Wash and Ready

Geist - - Findings - JAMIE FITZ­PATRICK

From The End of Music. Pub­lished by Break­wa­ter Books in 2017. Jamie Fitz­patrick is a host and pro­ducer at CBC Ra­dio. His first novel, You Could Be­lieve in Noth­ing, won the Fresh Fish Award for Emerg­ing Writ­ers in New­found­land and Labrador. He lives in St. John’s.

The tele­phone rings, and Sam re­sponds, singing non­sense words from his perch at the kitchen nook. He’s ig­nor­ing his toast, though it’s been cut into shapes, the way he likes it. An­other ring.

“I have to pee,” says Sam. He scram­bles to the floor and strips off his py­ja­mas. Sprints up the stairs us­ing hands and feet. At the top of the stairs he shouts, “Daddy! An­swer the phone!”

It’s How­ley Park. What if they want to shift Joyce to the place down by the lake? He can’t blame his mother for fear­ing the prospect of di­a­pers and spoon-fed tapi­oca and bod­ies slumped like dead in­fantry in the TV room.

The third and fi­nal ring. Carter watches through the win­dow as a car hits the dip in the street and creaks like an enor­mous mat­tress. He can imag­ine the stream of in­vec­tive from the driver. Lo­cals know to slow down when they ap­proach 19 Vick­ers Street, with its nasty hol­low. The sub­di­vi­sion is barely a decade old, but its roads are sink­ing in spots where they weren’t prop­erly graded.

Up­stairs, he finds Sam in his favourite un­der­wear. Nau­ti­cal blue, pat­terned with white­caps and or­ange fish. “Sam, where did you get those?” “Where’s Mom?”

“She had to go to work early. Tell me where you found those un­der­wear, please.”

“In my room.”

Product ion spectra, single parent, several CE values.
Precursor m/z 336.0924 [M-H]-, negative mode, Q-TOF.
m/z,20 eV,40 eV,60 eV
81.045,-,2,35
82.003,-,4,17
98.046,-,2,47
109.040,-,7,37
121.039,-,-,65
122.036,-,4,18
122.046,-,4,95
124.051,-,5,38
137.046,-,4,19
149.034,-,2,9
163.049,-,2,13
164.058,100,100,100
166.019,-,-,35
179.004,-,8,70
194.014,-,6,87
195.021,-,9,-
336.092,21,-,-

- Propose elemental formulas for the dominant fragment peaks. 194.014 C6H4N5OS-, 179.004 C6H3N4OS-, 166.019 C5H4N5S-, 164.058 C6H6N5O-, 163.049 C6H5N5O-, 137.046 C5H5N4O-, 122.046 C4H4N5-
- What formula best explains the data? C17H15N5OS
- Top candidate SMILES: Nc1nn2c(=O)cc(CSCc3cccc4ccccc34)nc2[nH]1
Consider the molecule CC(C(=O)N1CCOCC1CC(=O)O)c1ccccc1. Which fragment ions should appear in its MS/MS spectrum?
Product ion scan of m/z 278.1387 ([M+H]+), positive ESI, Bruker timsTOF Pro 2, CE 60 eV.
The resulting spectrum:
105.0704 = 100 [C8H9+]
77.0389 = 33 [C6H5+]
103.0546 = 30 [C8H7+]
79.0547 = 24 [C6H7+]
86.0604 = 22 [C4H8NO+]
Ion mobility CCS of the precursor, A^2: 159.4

“In your laun­dry bas­ket. What have we told you about tak­ing clothes from your laun­dry?”

Sam tur­tles, face down and rear end raised, the curve of his white back shield­ing the un­steady heart. The fish on the un­der­pants swim front to back, around the side and across the cheeks.

“Sammy, you wore those un­der­wear yes­ter­day. They have to be washed.”

Squirm­ing and slid­ing, the boy dan­gles his head over the side of the bed. “My other un­der­wear are fake.” “Fake how?”

“Fake on my bum.”

“Come on, Sammy. You know bet­ter.”

“I don’t!”

They’re call­ing it his de­fi­ant phase. Though Is­abelle sug­gests it might not be a phase at all. Maybe it’s the real Sam. “It’s gone on so long now,” she said. “It could be part of his per­son­al­ity com­ing to life. A con­trar­ian streak.” How might they ex­plain this in the child de­vel­op­ment books? When your boy acts like an ass­hole, the par­ent might as­sume it’s a pass­ing phase. But we should con­sider the pos­si­bil­ity that maybe he’s just an ass­hole.

“Time to go see Miss Kris­ten.” “I have to pee!”

“You just went.”

Any men­tion of Kris­ten sends him dash­ing to the toilet. He has loved her un­con­di­tion­ally since his first day in the three-year-old room. It was never this way with Miss Tricia, though he adored her as well. When he switched rooms, the shift in his af­fec­tion was quick and ab­so­lute, and went straight to his blad­der.

Carter leaves him to the bath­room and re­turns to the kitchen.

A mes­sage on the phone.

“Her­bert? Could I speak to Her­bert please?” His mother’s voice be­gins loud, then soft­ens. The swish and rus­tle of a hand against the mouth­piece. “This is Joyce Carter and Her­bert Carter is my son. He was raised on Al­cock Street. My hus­band Arthur is passed away. There are no other chil­dren.”

Some­one in­ter­rupts her. A man nearby. “What?” says Joyce, her voice drift­ing. “Talk right into the phone, my love,” says the man.

A de­lay. Then she speaks slowly, mea­sur­ing her words. “Can I speak to Her­bert, please.”

“Daddy!” shouts Sam. “Daddy!” Muf­fled voices. A tum­bling hangup, his mother strug­gling to match re­ceiver to cra­dle.

Carter saves the mes­sage. Sam crashes into him, face to crotch. Tugs at the zip­per of his jacket. “I can’t. I can’t.”

Carter fixes the snag. The zip­per runs smooth up to Sam’s throat, prompt­ing Sam’s first smile of the day. “Who you talk­ing to, Dad?” “No­body.”

“Was it Mommy?”

“No. Where’s your knap­sack? You still need pants, Sam.”

When Carter leans in to buckle the car seat, Sam ex­udes a mild stale-wa­ter scent. Not only has he es­caped the house in his or­ange-fish un­der­pants, he’s pulled his en­tire wardrobe from the laun­dry bas­ket.

“You’re dirty,” says Carter.

“You’re dirty,” says Sam. “We didn’t brush teeth.”

Newspapers in English

Newspapers from Canada

© PressReader. All rights reserved.